Chart of the Day: Middle Class Incomes vs. the Rich, 1946-2014

I’m pretty sure I’ve posted a chart like this one before, but no matter. This one is better. It’s from David Leonhardt, and it shows income growth for various income levels over two periods of recent history:

As we all know, incomes of the working and middle classes rose steadily in the decades after World War II. Then, in the mid-70s, their income growth suddenly slowed down. Finally, after 2000, their income growth went from sluggish to completely stagnant. Between 2000 and 2014, median household incomes didn’t increase by a single penny.

There are several reasons we had such robust middle-class income growth in the 50s, 60s, and 70s: strong unions, cultural norms about executive pay, catchup growth from the Great Depression, Democratic control of Congress, weak international competition, financial repression, and so forth. As those things disintegrated in the late 70s and 80s, the rich were able to siphon off bigger and bigger shares of economic growth. And they did.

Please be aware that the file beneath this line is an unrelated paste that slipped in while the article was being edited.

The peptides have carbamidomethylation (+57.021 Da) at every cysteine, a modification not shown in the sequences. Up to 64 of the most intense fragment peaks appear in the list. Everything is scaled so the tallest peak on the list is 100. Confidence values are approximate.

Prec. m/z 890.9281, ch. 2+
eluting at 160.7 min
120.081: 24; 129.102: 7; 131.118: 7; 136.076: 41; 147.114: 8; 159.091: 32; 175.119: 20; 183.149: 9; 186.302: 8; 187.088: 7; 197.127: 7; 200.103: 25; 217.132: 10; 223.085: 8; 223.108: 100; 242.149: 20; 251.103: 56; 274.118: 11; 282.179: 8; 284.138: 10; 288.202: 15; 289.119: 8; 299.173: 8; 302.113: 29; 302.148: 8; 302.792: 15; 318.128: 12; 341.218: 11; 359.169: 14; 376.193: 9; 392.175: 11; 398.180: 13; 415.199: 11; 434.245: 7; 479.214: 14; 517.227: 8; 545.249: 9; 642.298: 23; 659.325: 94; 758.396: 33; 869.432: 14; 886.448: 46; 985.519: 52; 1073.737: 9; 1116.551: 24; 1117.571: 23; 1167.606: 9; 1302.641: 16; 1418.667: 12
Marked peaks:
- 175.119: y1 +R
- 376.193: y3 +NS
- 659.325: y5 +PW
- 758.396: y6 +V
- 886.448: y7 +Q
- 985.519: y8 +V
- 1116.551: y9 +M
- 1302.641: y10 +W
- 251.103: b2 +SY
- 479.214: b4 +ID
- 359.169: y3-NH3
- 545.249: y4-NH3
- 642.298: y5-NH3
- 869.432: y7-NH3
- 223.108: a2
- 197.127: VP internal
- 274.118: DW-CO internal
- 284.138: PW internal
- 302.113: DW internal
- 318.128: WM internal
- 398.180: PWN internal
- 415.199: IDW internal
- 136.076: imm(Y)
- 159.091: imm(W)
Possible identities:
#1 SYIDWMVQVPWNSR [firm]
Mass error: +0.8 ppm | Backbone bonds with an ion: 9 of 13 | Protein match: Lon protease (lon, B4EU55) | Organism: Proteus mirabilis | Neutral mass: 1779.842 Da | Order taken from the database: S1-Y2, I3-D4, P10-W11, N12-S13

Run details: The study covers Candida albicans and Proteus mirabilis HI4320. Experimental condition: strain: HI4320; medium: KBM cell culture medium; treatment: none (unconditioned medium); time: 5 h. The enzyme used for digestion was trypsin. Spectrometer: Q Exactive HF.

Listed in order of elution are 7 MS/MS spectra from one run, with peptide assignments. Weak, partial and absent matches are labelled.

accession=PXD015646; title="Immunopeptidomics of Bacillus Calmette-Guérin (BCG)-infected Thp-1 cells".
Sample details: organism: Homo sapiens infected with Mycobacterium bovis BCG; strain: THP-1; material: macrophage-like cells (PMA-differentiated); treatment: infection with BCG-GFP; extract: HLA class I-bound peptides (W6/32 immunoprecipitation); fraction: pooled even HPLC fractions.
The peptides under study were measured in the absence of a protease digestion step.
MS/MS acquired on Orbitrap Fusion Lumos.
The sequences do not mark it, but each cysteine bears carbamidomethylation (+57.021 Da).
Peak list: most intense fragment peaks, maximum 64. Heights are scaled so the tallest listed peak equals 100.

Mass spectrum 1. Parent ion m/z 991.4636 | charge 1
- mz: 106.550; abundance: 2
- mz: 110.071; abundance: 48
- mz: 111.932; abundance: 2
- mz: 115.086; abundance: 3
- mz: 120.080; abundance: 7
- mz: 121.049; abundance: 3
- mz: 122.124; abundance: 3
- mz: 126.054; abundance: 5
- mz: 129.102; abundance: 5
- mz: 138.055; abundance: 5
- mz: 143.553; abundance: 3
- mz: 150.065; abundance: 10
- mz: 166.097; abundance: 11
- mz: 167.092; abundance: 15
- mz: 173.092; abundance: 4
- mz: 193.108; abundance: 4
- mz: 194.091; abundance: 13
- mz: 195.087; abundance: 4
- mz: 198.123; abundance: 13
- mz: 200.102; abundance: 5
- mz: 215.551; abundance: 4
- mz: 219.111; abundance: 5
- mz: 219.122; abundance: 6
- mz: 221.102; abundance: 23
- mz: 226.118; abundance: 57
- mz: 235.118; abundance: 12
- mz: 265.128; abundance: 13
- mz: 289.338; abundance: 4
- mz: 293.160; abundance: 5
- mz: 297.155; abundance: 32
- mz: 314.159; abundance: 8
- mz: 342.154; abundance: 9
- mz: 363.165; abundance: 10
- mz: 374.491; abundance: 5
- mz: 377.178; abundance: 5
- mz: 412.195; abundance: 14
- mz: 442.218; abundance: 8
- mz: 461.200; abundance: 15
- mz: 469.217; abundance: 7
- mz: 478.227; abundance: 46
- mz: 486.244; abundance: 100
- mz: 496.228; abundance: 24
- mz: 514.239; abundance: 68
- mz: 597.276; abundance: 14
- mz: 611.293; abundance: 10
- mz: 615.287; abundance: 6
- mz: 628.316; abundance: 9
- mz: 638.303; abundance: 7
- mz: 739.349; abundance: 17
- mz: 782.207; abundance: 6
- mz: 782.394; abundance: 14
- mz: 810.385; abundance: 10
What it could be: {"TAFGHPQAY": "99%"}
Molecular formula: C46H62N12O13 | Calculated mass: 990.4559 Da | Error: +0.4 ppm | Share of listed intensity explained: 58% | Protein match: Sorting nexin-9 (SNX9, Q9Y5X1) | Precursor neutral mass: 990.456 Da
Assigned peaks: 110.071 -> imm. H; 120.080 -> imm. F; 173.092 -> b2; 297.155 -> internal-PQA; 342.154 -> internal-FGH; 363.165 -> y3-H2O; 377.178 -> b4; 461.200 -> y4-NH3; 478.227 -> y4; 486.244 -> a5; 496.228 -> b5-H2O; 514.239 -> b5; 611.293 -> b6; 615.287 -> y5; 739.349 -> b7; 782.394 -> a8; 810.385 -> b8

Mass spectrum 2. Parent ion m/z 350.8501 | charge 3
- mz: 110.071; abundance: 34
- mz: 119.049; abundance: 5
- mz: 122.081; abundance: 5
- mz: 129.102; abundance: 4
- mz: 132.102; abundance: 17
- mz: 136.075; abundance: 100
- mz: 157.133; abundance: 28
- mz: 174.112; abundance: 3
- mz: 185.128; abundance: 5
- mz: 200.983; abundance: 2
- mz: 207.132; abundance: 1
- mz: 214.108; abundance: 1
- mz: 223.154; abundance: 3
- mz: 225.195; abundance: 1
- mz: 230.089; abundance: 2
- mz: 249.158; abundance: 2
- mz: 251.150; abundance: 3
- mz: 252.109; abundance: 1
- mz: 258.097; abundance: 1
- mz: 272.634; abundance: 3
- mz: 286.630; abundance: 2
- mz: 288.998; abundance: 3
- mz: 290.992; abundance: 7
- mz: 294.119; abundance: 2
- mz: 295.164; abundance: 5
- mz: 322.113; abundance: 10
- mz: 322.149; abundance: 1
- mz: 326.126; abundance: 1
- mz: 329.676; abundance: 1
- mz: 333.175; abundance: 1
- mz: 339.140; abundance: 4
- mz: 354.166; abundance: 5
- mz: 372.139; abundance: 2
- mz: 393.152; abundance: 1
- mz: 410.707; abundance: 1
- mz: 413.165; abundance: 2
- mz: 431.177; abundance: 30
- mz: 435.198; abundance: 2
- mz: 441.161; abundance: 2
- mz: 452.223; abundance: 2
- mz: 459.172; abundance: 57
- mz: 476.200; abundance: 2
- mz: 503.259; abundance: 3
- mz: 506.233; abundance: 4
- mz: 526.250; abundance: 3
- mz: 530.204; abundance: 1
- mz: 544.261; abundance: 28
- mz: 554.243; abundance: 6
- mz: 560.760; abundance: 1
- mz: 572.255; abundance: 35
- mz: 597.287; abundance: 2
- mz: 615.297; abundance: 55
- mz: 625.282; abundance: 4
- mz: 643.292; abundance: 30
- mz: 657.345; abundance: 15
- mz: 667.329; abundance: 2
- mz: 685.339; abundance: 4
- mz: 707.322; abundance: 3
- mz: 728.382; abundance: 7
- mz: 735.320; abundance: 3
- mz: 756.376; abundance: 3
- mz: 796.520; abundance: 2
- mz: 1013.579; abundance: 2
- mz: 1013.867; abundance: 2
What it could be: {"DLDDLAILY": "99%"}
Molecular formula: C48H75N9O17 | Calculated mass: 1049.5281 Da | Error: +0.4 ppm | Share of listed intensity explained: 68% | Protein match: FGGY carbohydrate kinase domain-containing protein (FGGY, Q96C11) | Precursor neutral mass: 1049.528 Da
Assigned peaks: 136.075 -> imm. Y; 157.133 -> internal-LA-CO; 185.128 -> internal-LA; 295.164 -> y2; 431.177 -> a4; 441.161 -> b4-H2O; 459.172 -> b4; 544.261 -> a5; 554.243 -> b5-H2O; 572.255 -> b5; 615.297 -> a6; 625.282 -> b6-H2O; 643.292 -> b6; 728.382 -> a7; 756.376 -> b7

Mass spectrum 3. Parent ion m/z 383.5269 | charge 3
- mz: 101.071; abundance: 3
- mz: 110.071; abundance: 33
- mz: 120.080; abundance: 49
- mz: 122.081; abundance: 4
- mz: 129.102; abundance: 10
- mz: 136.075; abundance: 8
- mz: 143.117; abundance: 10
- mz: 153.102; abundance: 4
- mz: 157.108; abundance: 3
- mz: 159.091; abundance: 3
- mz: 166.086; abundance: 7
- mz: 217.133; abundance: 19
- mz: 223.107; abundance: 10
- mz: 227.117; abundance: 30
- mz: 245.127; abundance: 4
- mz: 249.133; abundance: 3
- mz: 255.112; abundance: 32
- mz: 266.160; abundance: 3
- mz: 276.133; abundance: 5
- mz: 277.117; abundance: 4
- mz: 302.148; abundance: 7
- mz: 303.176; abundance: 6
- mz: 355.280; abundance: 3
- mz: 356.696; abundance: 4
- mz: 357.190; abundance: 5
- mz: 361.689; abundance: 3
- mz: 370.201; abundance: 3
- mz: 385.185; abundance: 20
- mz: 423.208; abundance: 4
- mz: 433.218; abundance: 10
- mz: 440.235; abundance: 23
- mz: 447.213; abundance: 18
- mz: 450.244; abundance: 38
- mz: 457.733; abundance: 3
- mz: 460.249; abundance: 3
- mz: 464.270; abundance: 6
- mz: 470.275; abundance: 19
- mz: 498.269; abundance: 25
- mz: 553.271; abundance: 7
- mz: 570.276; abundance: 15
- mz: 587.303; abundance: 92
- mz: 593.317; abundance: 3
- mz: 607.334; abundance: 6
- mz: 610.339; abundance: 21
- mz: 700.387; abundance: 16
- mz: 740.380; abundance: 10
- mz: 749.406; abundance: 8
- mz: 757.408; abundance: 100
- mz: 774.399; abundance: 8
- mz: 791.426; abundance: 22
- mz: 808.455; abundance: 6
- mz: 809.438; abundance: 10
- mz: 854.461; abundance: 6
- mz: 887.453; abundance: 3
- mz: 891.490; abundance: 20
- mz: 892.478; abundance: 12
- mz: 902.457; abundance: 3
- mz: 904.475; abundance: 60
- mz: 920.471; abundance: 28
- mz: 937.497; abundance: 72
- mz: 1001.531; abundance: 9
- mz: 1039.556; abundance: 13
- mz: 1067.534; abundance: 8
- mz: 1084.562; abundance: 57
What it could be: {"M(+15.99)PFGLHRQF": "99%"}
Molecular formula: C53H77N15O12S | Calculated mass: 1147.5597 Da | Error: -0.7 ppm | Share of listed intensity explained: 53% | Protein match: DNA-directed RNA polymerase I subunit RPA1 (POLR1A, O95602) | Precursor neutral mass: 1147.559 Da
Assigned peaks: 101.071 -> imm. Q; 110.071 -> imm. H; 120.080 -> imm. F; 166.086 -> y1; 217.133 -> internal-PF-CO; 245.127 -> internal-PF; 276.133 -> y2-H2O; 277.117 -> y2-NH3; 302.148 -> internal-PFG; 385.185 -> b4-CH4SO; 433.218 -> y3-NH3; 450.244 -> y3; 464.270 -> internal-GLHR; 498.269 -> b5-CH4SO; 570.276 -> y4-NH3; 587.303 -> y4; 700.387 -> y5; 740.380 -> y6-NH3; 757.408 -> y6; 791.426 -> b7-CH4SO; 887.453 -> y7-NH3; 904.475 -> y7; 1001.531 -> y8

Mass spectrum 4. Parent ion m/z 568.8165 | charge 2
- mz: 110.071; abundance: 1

That’s a familiar story. But this chart illustrates two other things as well:

  • In the postwar era, incomes of the working and middle classes actually grew faster than the incomes of the rich.
  • However, income growth was relatively evenly spread, ranging from about 3 percent per year for the poor to 1.5 percent per year for the rich.

That second point is easy to miss. We look at the chart, and the first thing that catches our eye about the gray line is that it’s going down. But it doesn’t go down all that much. Pretty much everyone is doing well.

In the post-1980 era, that changed dramatically. It’s not just that things turned around, it’s that the red line isn’t anywhere close to flat. The poor and working class have seen virtually no income increase at all. But the rich have seen gigantic increases, and even among the rich, the billionaires have done far better than the mere millionaires.

That dynamic started around 1980, and has grown since then. However, it’s only since 2000 that it’s spiraled out of control. That’s when middle-class incomes stagnate completely and the income growth of the rich starts to skyrocket past 3 percent. In the recent American economy, 1973 was the first watershed year and 2000 was the second watershed year. The start of the 21st century is when our economy suddenly changed and became crazy. But I still don’t think that anybody knows why.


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Clara Jeffery, Editor-in-Chief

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